The Tesla Roadster: Opting out of fake noises. (Flickr/e-connected)
I wrote a New York Times story yesterday about the idea of having very quiet plug-in hybrid and battery electric cars emit special sounds to let blind and other pedestrians know that they’re approaching. It made the front page, which was gratifying.
As soon as people start talking about issues like this, it unleashes the imagination: Soon carmakers are talking about emulating starships and Blade Runner cars, and consumers want to be able to download their own individual signature sounds. The result, of course, would be cacophony on the roads, which probably wouldn’t advance the original aim very much (but would be fun for some and make money for the “car-tone” vendors one imagines springing up.
The automakers are split on this. Fisker and Nissan are working up sounds, working with sound-effects people from the movie industry. But Tesla Motors, whose Roadster is a super-fast EV, is opting out: “We have been monitoring this issue very closely and do not plan to introduce fake noises into our cars at this time,” said spokeswoman Rachel Konrad. “In fact, one of the Roadster attributes that customers esteem most is the lack of over-the-top obnoxious noise.”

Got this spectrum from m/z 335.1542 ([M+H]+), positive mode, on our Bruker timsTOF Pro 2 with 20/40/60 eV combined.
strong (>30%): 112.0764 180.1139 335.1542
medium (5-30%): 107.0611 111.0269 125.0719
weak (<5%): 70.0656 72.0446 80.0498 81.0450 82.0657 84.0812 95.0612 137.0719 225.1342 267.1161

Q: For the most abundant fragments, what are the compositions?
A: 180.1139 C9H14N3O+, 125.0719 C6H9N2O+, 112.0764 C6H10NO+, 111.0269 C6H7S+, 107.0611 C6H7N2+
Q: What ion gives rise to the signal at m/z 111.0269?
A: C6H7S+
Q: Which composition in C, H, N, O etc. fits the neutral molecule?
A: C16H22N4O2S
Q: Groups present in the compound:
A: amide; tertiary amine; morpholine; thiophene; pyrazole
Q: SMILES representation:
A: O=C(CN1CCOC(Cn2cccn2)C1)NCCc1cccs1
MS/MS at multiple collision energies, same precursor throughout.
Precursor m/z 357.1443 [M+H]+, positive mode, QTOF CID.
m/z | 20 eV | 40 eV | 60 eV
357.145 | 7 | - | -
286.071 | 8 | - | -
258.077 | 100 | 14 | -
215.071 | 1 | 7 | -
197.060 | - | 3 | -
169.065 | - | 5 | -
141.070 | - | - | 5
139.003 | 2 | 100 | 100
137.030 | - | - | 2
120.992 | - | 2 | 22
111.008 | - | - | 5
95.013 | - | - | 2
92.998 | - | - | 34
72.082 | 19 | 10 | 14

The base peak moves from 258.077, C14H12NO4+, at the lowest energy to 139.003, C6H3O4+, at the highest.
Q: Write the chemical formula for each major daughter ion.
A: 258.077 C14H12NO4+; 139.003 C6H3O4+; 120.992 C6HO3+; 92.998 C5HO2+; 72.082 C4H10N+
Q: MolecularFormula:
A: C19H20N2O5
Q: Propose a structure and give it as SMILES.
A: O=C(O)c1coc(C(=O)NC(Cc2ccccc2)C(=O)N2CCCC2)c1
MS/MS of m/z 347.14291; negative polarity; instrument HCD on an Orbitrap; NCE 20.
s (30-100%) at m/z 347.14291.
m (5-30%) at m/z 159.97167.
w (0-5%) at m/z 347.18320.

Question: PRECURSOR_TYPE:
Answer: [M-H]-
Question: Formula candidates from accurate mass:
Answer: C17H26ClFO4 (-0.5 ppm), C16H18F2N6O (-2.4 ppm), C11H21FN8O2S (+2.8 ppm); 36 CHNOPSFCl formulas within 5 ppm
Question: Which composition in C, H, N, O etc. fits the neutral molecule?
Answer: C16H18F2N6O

The fact is that EVs and plug-ins are a new paradigm for everybody, and will change society in ways we don’t anticipate yet. Just consider the issue of charging battery EVS: It’s my opinion that this will create its own momentum. As the cars start appearing, businesses will recognize the competitive advantage of offering fast charging in their parking lots. Nancy Gioia, the new director of global electrification at Ford, agreed with me that businesses might actually offer a 20-minute charge free to their preferred customers. Value added, indeed.